The La Vale Toll Gate House is a noteworthy surviving example of an early tollhouse along the National Road, the first federal highway. Authorized by Congress in 1806, the National Road was built in 1811–1818 as an ambitious effort to promote commercial travel between Western Maryland and the Ohio River. It commenced in Cumberland and became the main transportation route to the trans-Appalachian West. The federal government operated it without tolls. In the early 1830s, following controversy over the use of federal funds and growing competition from the Baltimore and Ohio Railroad and Chesapeake and Ohio Canal, the federal government turned the National Road over to the states. Maryland accepted its portion in 1835, established a toll rate schedule, and began building tollhouses, the first of which was in La Vale.
The La Vale Toll Gate House, located approximately six miles west of Cumberland, was the first one erected by the State of Maryland. The seven-sided building features a distinctive, two-story polygonal section topped by a decorative cupola and surrounded by a one-story porch. More conventional one-story wings extend from the rear and side. Tollhouses in the Pennsylvania section of the National Road exhibit a similar polygonal form, differentiating these small-scale public buildings from their domestic neighbors.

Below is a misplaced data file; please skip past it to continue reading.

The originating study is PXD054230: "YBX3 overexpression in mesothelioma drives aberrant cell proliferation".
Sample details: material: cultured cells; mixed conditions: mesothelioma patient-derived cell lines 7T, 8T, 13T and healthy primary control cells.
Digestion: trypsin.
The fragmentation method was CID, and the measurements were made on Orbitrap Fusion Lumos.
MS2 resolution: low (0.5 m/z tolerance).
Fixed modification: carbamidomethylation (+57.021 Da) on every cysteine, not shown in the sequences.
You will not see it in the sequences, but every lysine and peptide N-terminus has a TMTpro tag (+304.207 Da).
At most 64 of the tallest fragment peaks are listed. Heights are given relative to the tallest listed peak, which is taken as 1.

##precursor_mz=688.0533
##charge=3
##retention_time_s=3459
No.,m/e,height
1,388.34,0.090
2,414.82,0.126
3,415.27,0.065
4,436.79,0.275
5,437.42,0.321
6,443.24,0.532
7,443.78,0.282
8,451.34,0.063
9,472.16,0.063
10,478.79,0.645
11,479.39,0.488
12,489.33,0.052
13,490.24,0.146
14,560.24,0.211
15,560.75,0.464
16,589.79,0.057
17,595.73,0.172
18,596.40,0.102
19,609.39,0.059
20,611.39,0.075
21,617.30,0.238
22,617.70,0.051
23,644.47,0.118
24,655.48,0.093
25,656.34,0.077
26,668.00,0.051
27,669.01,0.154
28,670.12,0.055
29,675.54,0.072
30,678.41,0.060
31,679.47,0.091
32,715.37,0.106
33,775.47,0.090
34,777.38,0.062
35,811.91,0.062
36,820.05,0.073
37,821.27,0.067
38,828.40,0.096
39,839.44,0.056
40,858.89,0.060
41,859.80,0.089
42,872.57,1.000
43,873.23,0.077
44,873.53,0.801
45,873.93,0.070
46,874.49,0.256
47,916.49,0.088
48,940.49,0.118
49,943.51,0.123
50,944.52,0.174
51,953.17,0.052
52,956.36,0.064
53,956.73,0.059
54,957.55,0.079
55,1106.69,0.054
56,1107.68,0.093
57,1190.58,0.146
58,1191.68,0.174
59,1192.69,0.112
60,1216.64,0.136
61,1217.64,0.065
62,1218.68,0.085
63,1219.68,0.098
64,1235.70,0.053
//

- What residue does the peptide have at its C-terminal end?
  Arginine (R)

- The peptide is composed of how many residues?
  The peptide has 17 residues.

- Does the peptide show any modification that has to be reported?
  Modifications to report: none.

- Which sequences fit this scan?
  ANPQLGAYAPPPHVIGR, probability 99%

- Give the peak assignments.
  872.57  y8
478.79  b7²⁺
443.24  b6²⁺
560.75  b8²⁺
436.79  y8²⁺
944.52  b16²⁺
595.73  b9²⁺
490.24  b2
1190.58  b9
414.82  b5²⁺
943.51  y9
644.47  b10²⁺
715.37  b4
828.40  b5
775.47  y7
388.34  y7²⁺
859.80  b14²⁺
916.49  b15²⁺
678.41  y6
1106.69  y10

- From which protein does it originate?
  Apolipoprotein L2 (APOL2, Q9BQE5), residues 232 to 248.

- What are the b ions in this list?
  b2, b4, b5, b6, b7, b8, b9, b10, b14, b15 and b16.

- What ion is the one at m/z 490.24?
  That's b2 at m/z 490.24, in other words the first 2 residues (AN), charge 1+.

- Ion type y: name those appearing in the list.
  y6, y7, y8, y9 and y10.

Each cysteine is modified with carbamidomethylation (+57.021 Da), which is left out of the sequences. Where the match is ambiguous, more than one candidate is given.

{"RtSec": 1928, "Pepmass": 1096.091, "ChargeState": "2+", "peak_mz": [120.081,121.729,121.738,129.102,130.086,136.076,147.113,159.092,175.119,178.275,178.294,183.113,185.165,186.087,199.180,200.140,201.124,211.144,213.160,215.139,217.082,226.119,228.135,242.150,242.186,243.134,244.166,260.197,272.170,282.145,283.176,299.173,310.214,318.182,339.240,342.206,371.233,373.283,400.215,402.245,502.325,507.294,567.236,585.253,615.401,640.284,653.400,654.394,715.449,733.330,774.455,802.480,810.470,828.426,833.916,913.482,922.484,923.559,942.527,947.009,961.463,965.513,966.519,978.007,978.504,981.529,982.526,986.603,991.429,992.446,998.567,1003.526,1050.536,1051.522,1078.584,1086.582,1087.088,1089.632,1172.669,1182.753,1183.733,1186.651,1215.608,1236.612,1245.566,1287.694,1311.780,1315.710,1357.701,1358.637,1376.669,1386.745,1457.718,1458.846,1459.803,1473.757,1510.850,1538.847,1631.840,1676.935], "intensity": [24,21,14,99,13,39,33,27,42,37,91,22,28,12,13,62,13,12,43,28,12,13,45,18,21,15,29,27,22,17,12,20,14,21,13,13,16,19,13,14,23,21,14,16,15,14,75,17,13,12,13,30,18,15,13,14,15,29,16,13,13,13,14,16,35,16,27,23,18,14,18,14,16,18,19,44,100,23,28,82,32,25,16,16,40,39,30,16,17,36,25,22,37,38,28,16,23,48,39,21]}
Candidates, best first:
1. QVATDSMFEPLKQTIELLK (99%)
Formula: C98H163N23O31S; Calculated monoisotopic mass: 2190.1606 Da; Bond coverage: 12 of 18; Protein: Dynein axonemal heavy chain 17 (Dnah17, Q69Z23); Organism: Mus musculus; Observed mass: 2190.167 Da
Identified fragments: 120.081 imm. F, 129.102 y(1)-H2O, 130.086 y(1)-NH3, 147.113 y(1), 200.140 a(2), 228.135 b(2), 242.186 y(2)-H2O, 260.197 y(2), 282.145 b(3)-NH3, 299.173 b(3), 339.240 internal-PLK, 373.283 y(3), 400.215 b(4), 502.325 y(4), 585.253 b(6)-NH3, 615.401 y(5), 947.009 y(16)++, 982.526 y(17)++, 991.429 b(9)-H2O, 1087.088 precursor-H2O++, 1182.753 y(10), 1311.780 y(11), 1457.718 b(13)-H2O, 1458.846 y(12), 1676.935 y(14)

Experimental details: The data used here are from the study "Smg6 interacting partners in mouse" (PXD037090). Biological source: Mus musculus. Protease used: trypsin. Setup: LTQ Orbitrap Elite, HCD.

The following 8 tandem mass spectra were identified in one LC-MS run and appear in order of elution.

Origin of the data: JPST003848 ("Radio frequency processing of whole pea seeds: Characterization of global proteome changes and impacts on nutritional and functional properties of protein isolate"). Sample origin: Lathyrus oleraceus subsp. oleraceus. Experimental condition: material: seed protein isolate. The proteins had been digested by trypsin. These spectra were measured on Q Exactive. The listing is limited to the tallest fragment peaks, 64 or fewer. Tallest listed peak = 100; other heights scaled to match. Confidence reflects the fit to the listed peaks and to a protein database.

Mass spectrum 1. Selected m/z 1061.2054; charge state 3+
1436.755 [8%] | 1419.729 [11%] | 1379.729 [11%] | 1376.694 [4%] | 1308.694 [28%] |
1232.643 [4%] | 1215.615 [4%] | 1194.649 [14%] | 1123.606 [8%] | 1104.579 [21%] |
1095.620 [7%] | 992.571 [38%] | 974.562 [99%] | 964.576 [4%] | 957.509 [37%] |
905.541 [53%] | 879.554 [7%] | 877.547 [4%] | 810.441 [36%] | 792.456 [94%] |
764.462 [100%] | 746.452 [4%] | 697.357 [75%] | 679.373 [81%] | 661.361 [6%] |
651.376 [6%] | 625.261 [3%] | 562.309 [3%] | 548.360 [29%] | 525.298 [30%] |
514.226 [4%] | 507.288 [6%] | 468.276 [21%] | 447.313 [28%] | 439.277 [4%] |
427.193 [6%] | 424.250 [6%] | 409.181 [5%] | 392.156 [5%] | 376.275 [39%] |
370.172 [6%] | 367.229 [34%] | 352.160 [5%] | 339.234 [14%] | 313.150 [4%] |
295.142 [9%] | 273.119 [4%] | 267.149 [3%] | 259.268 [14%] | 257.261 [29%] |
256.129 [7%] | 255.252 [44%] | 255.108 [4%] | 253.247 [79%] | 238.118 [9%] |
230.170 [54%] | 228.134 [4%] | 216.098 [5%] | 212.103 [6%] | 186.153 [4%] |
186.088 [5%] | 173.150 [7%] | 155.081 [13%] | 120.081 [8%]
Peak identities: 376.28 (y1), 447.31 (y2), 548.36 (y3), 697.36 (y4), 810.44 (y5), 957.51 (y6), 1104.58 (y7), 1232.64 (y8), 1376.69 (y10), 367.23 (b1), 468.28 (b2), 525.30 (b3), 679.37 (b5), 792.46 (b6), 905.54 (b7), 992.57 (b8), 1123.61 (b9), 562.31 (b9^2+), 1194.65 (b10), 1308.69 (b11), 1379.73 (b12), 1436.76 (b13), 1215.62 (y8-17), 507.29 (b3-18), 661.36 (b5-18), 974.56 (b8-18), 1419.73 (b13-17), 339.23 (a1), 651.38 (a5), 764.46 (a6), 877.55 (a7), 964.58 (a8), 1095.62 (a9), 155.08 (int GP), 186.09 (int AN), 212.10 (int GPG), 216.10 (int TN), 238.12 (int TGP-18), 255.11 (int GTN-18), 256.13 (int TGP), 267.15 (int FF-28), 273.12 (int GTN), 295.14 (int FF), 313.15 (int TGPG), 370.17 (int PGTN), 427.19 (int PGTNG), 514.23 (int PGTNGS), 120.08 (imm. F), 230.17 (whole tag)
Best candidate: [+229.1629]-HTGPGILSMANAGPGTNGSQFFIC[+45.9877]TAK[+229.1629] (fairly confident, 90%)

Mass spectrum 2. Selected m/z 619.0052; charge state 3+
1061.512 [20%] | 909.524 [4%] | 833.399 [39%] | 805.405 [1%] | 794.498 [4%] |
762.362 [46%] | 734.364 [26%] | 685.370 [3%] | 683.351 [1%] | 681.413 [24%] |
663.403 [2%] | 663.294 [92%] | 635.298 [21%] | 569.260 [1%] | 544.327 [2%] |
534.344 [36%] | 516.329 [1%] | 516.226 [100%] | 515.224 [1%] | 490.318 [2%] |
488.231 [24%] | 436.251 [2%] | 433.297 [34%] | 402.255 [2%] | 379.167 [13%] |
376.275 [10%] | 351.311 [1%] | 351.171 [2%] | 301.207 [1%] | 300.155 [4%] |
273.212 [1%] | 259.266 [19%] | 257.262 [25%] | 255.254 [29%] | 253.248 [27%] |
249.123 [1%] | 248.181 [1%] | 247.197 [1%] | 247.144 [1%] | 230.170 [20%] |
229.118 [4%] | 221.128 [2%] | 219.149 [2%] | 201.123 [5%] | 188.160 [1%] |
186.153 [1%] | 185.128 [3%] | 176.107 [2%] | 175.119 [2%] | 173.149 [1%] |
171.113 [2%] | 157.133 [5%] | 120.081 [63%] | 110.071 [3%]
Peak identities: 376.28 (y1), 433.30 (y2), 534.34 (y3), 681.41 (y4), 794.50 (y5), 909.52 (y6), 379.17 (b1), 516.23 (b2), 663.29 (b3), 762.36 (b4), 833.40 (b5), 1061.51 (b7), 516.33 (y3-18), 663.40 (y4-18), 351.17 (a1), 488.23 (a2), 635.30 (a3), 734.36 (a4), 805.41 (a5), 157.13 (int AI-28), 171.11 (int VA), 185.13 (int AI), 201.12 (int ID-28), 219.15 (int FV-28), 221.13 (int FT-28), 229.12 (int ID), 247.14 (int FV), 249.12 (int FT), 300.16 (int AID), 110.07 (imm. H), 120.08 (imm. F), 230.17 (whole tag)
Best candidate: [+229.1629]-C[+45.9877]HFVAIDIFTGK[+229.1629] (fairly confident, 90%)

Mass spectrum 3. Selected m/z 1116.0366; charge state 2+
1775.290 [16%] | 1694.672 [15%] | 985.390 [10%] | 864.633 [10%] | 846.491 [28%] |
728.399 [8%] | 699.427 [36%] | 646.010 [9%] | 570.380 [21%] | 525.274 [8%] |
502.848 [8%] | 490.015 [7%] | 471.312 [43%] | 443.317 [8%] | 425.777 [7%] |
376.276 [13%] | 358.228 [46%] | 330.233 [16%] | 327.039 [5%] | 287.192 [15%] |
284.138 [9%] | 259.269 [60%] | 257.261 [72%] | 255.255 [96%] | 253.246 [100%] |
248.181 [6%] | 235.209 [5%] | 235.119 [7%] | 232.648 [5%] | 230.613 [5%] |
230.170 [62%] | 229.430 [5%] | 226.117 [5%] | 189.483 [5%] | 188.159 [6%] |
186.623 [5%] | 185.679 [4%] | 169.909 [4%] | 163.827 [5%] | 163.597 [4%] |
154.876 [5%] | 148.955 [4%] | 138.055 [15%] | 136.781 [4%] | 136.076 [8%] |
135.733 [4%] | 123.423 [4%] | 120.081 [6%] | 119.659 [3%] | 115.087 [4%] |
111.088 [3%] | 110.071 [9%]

Early expectations that tolls would cover the cost of highway maintenance and further construction soon proved to be false. The toll road gradually fell into disrepair as railroad transportation became dominant in the region. The State of Maryland turned the road over to the relevant counties in 1878. In 1925 portions of the National Road, including the section in La Vale, were incorporated into the construction of U.S. Route 40. The La Vale Toll Gate House was preserved and restored in the late 1960s, becoming a rare survivor of its type.